I would modify the diagram to place a possible, but not necessary end-to-end testing portion. Given that I am highly critical to its place in most systems it's not something that should be required at any rate, but accepted if needed. At any rate, the number of such tests will be strictly in the lowest range attainable.

Testing trophy (Kent C. Dodds)

A newer model is the testing trophy, that as far as I know, was coined by Kent C. Dodds.

This is a model that shares a common concern that many contemporary tech leaders make a big point about: Focus on integration testing. Given that most organizations today run fairly complex systems and most likely have some smattering of microservices, then it makes sense to imagine that integration testing would bubble up as the principal testing concept.

The testing trophy, as opposed to certain similar models such as the testing honeycomb, include static code analysis and linting as the "base" of the trophy. I personally love this addition as it's too easy to miss out on that part when discussing testing strategies; good static analysis should be a given today, using a mix of IDE-centric tooling and deeper, CI-side testing.

While the other models don't typically point out static tests, please do take static testing to heart as a requirement of a solid test approach, regardless of any specific model you might favor.

If you ask me for components for a model, I'd answer:

  • A solid basis of static tests (everything that makes sense to use!): Run in IDE, as pre-commit hooks, in CI, and add any optional quality tooling running on pushed code. Examples of such tools are Codacy, SonarCloud, and DeepSource.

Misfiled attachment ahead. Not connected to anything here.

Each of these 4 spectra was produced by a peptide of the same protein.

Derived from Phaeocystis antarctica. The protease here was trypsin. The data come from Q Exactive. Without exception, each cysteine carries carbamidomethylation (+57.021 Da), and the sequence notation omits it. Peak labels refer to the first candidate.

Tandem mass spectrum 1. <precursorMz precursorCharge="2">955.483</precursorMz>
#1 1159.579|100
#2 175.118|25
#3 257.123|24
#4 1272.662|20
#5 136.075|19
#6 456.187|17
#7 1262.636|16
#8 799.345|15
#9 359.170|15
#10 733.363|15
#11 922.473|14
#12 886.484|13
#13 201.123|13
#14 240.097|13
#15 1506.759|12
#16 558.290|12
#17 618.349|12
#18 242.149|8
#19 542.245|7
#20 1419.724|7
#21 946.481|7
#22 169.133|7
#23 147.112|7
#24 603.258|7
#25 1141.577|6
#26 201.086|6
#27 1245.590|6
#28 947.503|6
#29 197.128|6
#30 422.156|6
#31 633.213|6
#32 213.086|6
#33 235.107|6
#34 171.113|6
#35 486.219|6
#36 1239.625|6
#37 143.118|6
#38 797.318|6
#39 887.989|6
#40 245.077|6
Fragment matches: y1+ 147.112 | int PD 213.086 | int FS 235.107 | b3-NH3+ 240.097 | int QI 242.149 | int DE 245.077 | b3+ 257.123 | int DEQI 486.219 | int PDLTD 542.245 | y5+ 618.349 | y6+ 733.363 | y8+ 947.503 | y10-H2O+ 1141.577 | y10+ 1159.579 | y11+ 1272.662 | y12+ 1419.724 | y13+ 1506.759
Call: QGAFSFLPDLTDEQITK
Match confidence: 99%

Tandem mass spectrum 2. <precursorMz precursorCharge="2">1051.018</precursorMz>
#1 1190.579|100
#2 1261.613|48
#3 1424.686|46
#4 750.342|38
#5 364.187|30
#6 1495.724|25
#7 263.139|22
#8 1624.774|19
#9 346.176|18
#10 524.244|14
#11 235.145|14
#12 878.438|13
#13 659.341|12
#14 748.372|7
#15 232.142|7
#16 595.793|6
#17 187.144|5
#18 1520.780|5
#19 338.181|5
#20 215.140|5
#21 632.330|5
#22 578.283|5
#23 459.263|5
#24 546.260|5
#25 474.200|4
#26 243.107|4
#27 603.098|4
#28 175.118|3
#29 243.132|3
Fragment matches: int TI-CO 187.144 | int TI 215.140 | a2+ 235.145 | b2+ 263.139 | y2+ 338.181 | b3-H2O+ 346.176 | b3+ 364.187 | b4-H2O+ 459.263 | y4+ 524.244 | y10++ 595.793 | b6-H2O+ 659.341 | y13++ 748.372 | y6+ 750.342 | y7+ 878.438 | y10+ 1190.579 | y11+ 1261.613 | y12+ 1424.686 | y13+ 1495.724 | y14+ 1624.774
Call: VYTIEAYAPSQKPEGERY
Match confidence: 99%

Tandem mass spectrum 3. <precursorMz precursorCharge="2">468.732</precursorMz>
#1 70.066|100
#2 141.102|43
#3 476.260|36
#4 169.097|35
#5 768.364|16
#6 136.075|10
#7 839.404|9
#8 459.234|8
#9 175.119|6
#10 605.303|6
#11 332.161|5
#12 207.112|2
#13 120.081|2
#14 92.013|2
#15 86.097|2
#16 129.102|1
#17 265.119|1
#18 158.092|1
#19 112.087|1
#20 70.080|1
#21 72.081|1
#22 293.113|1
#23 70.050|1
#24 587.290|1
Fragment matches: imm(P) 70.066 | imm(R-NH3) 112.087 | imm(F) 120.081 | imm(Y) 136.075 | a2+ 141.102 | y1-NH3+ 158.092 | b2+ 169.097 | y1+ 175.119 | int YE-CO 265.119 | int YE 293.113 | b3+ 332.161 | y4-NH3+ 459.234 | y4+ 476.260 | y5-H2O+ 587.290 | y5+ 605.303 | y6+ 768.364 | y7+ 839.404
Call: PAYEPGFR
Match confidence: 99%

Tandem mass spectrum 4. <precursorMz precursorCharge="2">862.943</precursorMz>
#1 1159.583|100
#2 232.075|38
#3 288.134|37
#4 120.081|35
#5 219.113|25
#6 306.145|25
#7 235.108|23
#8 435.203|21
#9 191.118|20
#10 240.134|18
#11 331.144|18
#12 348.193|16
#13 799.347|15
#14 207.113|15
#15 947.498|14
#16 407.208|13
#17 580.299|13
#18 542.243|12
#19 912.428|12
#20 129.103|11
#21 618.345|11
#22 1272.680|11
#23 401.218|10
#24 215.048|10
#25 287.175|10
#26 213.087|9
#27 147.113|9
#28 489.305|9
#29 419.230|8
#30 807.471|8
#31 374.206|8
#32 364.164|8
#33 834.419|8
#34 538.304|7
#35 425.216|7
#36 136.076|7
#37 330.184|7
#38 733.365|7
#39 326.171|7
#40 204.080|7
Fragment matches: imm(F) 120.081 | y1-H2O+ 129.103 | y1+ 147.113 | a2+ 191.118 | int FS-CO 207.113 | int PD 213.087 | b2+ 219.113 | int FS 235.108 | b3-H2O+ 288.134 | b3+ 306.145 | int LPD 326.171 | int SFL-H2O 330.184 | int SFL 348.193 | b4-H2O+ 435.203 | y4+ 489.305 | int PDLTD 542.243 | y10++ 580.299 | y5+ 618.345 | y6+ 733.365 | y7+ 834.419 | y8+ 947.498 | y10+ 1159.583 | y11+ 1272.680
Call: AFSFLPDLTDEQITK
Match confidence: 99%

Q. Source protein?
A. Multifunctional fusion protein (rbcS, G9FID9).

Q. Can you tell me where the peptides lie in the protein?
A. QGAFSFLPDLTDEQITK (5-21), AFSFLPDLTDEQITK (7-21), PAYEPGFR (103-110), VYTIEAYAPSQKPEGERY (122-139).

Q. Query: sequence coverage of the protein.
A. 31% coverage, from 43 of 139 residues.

• Automated unit tests (~80%): Checks the coherence, logic, and functionality of the system.

  • Automated integration tests (10%, if applicable): Tests particulars around the system being exposed as an API or whatever you build; this is more of infrastructural checking than any logical tests which would be covered by unit tests.

  • Key end-to-end flows (10%, if applicable): If it makes sense to verify that key UI flows work, then go ahead and test them! But make sure you are not testing the logical functionality of a back-end (third-party system; out-of-scope; already tested in the backend itself) or infrastructural concerns (covered by integration testing).

You will perhaps note that in my model, I allow for only a very slim selection of integration and end-to-end tests and that I even discourage them unless applicable and meaningful.

Choosing a model

As Mateusz Roth writes in Why the test pyramid is a bullsh*i, it is wise to remember that different models make sense for different types of systems. A lean process for front-end apps with several end-to-end tests might be a decidedly different notion from a lean, unit test-leaning approach for a server-side library.

The model is just that, a conceptual model. It only gives your strategy and how you approach testing and where you place the relative effort – you can always change!